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Re: AD Use Case

From: William Bug <William.Bug@DrexelMed.edu>
Date: Sun, 21 Jan 2007 20:27:15 -0500
Message-Id: <C7F402D0-705A-4EF0-9321-D89CCD938A04@DrexelMed.edu>
Cc: June Kinoshita <junekino@media.mit.edu>, Tim Clark <twclark@nmr.mgh.harvard.edu>, public-semweb-lifesci hcls <public-semweb-lifesci@w3.org>, Gwen Wong <wonglabow@verizon.net>
To: Alan Ruttenberg <alanruttenberg@gmail.com>
Hi All,

I think Alan is getting at the right point here, but there is both a  
BioRDF component task, as well as a BioONT component task involved here.

Sorry for digging a little into the biology here, but as we discussed  
during the final manuscript review of the AD Use Case, ADDL is the  
acronym for Amyloid-beta Derived Diffusible Ligands (PMID:  
16712494).  ADDL represent a set of proteolytic products derived from  
Amyloid-beta transciption products.  I believe neither of the  
following are clear yet:
	1) what ALL the ADDL peptides are
	2) from which Abeta splice product (PMID: 7499323) they all derive  
(the use case currently discusses > 1 - though it focusses on A-beta*56)
	3) exactly which ADDL ligand(s) are responsible for AD related  
	4) exactly how ADDL expression in humans with AD and in AD mouse  
models compare.

The goal is to test the ability of an anti-ADDL antibody to to  
"clear" this toxic APP proteolytic product from the patient's CSF and  
brain parenchyma.

June & Gwen can help us vet what I've stated above.  In particular, I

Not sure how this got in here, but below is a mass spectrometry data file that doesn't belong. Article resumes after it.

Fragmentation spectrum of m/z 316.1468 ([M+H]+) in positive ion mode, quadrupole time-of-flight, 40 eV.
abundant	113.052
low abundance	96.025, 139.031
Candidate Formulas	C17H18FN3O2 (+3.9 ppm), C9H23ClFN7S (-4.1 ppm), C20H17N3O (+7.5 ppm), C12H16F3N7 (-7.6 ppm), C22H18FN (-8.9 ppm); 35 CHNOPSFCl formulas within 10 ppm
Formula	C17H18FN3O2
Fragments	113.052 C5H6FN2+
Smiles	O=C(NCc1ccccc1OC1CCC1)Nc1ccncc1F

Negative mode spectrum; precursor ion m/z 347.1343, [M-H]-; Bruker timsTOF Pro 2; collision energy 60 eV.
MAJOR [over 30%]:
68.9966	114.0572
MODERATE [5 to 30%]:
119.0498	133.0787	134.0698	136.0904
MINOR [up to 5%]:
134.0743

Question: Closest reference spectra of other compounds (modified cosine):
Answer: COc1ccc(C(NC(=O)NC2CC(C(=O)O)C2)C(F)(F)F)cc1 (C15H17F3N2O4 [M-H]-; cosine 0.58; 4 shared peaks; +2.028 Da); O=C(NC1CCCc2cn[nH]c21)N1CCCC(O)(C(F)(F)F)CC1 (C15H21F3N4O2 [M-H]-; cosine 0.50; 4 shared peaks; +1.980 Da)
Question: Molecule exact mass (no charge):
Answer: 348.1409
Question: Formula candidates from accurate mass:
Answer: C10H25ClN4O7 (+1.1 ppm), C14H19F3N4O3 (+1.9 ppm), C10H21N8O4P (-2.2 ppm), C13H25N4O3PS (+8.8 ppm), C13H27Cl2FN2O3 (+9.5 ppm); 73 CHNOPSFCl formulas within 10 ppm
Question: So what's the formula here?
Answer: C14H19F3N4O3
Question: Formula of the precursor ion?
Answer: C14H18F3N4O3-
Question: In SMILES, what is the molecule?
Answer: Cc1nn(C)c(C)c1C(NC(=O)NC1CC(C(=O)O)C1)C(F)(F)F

believe from what June mentioned recently, it is believed a SPECIFIC  
individual ADDL ligand is of primary importance - and it is THIS  
PARTICULAR ligand many reports refer to when using the label ADDL.

As folks may know, a single type of IGG antibody binds to a specific  
epitope - a defined biochemcial subdomain or moeity within a  
particular molecule.  It is possible for a single molecule to have  
more than one moeity to which you can raise a specific IGG.   
Antibodies are generally derived either as a clonal population from a  
single activated B-Cell (monoclonal antibodies)**, or one can do  
bleeds of an immunized animal to derive IGG regeants to a cornucopia  
of epitopes (polyclonal sera). Depending on the length of the peptide  
and the general chemical nature of its many biochemical subdomains, a  
given peptide immunogen may give rise to polyclonal sera with a very  
diverse set of IGGs.

In order to be effective at clearing a peptide, it's probably the  
case a polyclonal sera binding to multiple epitopes on the culprit  
peptide would be required.  If the specific peptide is known, that  
peptide can be used to affinity-purify (or affinity-mature) the  
polyclonal sera, even if a combination of peptides from the ADDL set  
is used to raise the sera.  A patent has actually been filed on this  
very procedure (http://www.freepatentsonline.com/20060228349.html),  
which is not surprising given what June has said regarding the  
maturing understanding of the specific ligand in the ADDL set that  
appears to be the most toxic.

This is some of the methodological detail we'll need to track to  
SPECIFICALLY address the issue of Immunotherapy efficacy.  As to the  
toxicity issue, we'd need to be able to include relevant cytokines,  
growth factors, and cellular immuno entities identified in the course  
of the toxicity reports.

OK - I only went into that detail to given the following follow-up to  
Alan's comment.

There are instance-level entities (BioRDF), as well as Distilled  
Knowledge Resource entities (BioONT).  Below I list a subset of each.

The specific MeSH entries you see below (again - just a subset of  
what is in MeSH for Abeta fragments) would need to be linked in a  
collection of triplets to ADDL:

	:ADDL :has_part :MeSH:67514245
	:ADDL :has_part :MeSH:67512364
	:ADDL :has_part :MeSH:67511651